The UK prime minister, Rishi Sunak, has said there are no immediate plans to deploy military instructors to Ukraine following comments by his defence minister, who had suggested troops could carry out training in the country.

Rowing back on comments made by Grant Shapps, the prime minister said “there are no British soldiers that will be sent to fight in the current conflict”.

Hours earlier, the Sunday Telegraph published an interview with Shapps, where the recently appointed defence minister said:

Particularly in the west of the country, I think the opportunity now is to bring more things ‘in country’ – not just training, but also we’re seeing BAE [the UK defence firm], for example, move into manufacturing in country, for example. I’m keen to see other British companies do their bit as well by doing the same thing. So I think there will be a move to get more training and production in the country.

However, speaking to reporters at the start of the Conservative party’s annual conference in Manchester, Sunak said:

What the defence secretary was saying was that it might well be possible one day in the future for us to do some of that training in Ukraine. But that’s something for the long term, not the here and now.

Biden: US support for Ukraine cannot be interrupted

Joe Biden has called on congressional Republicans to back a deal to provide more aid to Ukraine, saying he was “sick and tired” of the political brinkmanship, and that US support for Ukraine could not be interrupted “under any circumstances”.

A stopgap bill that extended government funding for more than a month and avoided a shutdown did not include any aid for Kyiv.

“We cannot under any circumstances allow America’s support for Ukraine to be interrupted,” the US president said. “I fully expect the speaker to keep his commitment to secure the passage and support needed to help Ukraine as they defend themselves against aggression and brutality.”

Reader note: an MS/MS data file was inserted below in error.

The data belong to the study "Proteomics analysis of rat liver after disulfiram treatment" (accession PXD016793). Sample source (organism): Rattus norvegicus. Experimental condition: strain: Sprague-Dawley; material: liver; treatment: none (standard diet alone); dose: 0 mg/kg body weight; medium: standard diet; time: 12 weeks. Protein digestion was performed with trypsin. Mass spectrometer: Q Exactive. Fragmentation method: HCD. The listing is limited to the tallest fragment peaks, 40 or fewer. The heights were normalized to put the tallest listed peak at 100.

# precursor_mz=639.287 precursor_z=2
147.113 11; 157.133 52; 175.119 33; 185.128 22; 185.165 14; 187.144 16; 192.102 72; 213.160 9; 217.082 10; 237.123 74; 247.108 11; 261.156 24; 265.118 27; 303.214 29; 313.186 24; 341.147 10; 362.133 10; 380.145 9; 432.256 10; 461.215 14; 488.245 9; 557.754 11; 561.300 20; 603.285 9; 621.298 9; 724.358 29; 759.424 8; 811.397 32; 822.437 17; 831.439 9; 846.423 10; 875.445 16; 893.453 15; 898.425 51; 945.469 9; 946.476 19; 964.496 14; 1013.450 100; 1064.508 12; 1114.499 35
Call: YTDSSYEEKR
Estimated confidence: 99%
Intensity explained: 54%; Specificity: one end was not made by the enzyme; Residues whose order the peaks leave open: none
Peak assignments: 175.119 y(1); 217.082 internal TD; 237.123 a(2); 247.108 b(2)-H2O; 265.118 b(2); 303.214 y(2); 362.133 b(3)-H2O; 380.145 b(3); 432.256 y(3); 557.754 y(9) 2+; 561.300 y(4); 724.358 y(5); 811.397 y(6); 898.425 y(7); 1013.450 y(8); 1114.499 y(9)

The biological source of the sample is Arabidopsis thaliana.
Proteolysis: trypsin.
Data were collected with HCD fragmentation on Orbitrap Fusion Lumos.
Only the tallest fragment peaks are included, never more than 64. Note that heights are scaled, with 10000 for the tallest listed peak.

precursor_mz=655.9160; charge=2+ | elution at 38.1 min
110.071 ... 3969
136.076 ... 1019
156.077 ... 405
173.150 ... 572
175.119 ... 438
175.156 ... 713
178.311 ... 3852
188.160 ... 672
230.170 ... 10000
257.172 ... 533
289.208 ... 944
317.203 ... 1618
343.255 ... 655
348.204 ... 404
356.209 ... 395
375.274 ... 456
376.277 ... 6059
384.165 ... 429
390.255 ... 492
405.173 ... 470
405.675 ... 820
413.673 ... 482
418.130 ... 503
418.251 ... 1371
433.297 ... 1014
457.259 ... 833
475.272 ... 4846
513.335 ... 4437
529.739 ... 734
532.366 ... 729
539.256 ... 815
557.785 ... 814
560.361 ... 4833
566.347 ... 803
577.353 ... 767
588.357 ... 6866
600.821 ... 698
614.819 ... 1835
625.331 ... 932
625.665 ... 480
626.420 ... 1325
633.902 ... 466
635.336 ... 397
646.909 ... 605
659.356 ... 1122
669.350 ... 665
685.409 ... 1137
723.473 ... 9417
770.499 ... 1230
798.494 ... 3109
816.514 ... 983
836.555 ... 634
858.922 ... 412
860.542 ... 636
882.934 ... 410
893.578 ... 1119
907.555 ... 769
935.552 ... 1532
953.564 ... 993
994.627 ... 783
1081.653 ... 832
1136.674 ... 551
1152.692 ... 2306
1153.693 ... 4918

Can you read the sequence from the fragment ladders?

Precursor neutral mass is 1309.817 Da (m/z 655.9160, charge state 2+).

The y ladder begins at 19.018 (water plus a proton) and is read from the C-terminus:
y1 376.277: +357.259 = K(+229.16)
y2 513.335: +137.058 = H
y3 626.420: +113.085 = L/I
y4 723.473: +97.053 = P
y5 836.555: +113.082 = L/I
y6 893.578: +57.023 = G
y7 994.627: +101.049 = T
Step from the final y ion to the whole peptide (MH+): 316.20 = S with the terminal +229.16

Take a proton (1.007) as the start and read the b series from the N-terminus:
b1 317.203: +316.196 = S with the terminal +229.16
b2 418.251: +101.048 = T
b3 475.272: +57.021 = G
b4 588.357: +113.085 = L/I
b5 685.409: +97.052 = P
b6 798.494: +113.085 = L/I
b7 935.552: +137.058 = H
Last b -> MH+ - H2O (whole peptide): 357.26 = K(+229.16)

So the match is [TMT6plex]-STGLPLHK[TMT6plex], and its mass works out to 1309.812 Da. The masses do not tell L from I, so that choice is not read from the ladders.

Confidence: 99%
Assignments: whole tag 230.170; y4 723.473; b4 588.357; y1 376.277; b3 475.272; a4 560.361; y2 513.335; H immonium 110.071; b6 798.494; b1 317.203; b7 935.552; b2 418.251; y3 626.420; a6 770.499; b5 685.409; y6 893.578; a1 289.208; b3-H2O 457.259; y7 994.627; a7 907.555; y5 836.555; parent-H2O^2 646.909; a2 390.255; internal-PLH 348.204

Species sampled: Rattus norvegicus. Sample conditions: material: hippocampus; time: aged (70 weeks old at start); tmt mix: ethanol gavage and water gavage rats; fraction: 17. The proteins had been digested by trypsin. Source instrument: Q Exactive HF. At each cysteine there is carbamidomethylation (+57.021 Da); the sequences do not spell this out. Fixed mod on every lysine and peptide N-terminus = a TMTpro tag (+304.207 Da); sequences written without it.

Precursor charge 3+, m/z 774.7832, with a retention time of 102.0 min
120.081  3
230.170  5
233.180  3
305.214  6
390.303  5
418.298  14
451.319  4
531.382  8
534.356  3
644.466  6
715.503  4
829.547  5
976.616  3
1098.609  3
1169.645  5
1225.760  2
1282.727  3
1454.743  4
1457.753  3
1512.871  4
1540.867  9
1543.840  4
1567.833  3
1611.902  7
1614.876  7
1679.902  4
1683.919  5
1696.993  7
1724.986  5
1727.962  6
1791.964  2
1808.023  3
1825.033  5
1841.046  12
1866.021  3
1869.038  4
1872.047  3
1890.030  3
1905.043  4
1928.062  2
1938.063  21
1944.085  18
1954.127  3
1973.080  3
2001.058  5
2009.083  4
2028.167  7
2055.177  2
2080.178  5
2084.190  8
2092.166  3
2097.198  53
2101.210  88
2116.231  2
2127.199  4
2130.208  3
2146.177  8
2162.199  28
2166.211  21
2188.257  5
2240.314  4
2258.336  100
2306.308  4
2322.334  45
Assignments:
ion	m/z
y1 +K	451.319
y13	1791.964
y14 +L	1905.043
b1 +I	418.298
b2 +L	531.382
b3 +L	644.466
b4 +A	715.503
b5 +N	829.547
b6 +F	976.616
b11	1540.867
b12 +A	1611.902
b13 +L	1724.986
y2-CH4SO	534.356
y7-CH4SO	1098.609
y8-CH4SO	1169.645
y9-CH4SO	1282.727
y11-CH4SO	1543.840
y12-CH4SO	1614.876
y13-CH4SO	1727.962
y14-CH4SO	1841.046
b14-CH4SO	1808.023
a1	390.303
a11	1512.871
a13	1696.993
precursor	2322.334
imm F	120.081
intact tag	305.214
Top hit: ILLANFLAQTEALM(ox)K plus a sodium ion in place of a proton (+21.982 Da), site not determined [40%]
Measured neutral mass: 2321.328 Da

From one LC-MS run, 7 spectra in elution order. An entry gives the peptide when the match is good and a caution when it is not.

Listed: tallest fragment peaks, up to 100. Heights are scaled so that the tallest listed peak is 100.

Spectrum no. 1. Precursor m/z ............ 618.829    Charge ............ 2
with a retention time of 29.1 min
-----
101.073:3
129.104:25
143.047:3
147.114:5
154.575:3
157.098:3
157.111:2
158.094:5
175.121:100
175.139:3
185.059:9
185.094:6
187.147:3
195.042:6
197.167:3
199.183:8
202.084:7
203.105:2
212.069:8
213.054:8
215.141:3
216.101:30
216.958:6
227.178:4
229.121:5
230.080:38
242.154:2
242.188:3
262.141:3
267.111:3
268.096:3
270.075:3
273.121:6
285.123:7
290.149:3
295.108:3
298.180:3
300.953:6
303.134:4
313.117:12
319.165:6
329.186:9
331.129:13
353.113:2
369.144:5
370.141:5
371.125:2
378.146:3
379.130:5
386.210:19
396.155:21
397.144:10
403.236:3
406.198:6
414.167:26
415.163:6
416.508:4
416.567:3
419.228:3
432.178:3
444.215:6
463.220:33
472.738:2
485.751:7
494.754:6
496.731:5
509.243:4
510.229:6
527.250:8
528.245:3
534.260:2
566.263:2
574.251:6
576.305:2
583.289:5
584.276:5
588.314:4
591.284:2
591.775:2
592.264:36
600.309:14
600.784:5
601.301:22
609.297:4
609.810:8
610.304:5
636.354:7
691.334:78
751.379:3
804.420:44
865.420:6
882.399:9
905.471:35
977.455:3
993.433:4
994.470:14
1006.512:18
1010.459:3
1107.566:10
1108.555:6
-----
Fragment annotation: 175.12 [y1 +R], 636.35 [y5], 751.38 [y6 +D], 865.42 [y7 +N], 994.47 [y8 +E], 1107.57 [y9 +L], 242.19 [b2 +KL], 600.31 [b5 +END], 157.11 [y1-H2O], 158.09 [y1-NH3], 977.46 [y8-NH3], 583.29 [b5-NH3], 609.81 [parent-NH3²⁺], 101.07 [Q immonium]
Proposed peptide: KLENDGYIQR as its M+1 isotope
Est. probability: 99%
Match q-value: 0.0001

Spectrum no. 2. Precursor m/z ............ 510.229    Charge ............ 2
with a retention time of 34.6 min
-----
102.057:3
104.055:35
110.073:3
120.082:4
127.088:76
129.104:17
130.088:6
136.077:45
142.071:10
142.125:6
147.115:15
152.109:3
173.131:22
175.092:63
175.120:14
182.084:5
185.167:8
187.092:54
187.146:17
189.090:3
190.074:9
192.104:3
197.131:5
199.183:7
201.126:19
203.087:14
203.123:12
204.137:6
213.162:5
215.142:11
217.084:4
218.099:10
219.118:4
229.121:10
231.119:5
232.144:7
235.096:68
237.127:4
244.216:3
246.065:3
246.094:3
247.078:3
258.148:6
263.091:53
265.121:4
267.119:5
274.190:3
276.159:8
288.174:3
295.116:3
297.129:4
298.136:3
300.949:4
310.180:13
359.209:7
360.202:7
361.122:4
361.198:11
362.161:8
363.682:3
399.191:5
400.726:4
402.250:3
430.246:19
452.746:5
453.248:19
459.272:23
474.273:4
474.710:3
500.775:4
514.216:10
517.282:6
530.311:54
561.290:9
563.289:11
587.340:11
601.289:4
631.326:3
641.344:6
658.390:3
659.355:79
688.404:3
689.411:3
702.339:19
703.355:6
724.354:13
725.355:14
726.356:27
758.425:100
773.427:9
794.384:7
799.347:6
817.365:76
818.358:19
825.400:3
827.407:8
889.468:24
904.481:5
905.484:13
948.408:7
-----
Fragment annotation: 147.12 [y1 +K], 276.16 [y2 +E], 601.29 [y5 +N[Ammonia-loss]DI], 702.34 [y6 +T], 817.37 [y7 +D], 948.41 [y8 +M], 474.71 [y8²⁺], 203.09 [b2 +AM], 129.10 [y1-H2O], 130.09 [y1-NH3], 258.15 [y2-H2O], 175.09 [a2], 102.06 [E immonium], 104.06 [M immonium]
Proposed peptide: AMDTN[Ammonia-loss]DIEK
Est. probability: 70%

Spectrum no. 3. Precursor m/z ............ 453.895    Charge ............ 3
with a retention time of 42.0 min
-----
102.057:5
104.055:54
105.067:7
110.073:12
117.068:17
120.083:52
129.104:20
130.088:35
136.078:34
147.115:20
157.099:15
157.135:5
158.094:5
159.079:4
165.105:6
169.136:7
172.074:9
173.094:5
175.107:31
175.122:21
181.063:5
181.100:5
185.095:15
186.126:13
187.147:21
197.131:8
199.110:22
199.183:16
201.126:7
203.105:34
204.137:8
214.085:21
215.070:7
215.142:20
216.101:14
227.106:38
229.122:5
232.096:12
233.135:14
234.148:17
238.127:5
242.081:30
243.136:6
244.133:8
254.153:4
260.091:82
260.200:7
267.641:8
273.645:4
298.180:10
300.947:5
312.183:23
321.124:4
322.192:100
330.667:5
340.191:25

Joe Biden speaks in the Roosevelt Room of the White House on Sunday.
Joe Biden speaks in the Roosevelt Room of the White House on Sunday. Photograph: Manuel Balce Ceneta/AP

Asked if he could trust the Republican House speaker, Kevin McCarthy, to honour deals, Biden said: “We just made one about Ukraine, so we’ll find out”, referring to Republican promises of passing a separate bill on the issue.

Biden urged Congress to negotiate an aid package as soon as possible.

“The vast majority of both parties – Democrats and Republicans, Senate and House – support helping Ukraine and the brutal aggression that is being thrust upon them by Russia,” Biden said. “Stop playing games, get this done.”

Opening summary

Hello and welcome back to our coverage of Russia’s invasion of Ukraine. I’m Mark Gerts and here’s a look at the latest developments.

Joe Biden has called on congressional Republicans to back a deal to provide more aid to Ukraine, saying he was “sick and tired” of the political brinkmanship, and that US support for Ukraine could not be interrupted “under any circumstances”.

A stopgap bill that extended government funding for more than a month and avoided a shutdown did not include any provisions for Kyiv.

More on that soon. In other news:

  • Britain’s prime minister, Rishi Sunak, said there are no immediate plans to deploy military instructors to Ukraine, rowing back from comments made by his defence minister, Grant Shapps, who had suggested troops could carry out training in the country.

  • Slovakia’s populist likely new prime minister, Robert Fico, who campaigned on a pledge to end military aid to Ukraine, has said his position “has not changed” after his party’s clear election win made him favourite to lead the country again. “People in Slovakia have bigger problems than Ukraine,” the Smer leader said.

  • Ukraine marked Defenders Day, honouring veterans and remembering soldiers killed in Russia’s invasion. “Tough times have made us strong. And the strong bring the times of victory closer. Step by step. Today, tomorrow, every day, every minute,” the president, Volodymyr Zelenskiy, said in a brief address on Telegram.

  • Two purported Ukrainian drones struck Russian territory on Sunday, with social media footage showing one hitting a helicopter base in Sochi and another an aircraft factory in Smolensk. Possibly related to these attacks, Russian propagandist Margarita Simonyan called today for “a nuclear ultimatum” after a drone fell right in front of her family home in Adler, about 38km from Sochi.

  • Russian documents indicating a surge in military spending in 2024 suggest Moscow is preparing for “multiple further years of fighting in Ukraine”, the UK Ministry of Defence has said. In its latest intelligence update, the ministry said papers apparently leaked from Russia’s finance ministry suggested the country’s defence spending was likely to rise to about 30% of total public expenditure in 2024.

source: theguardian.com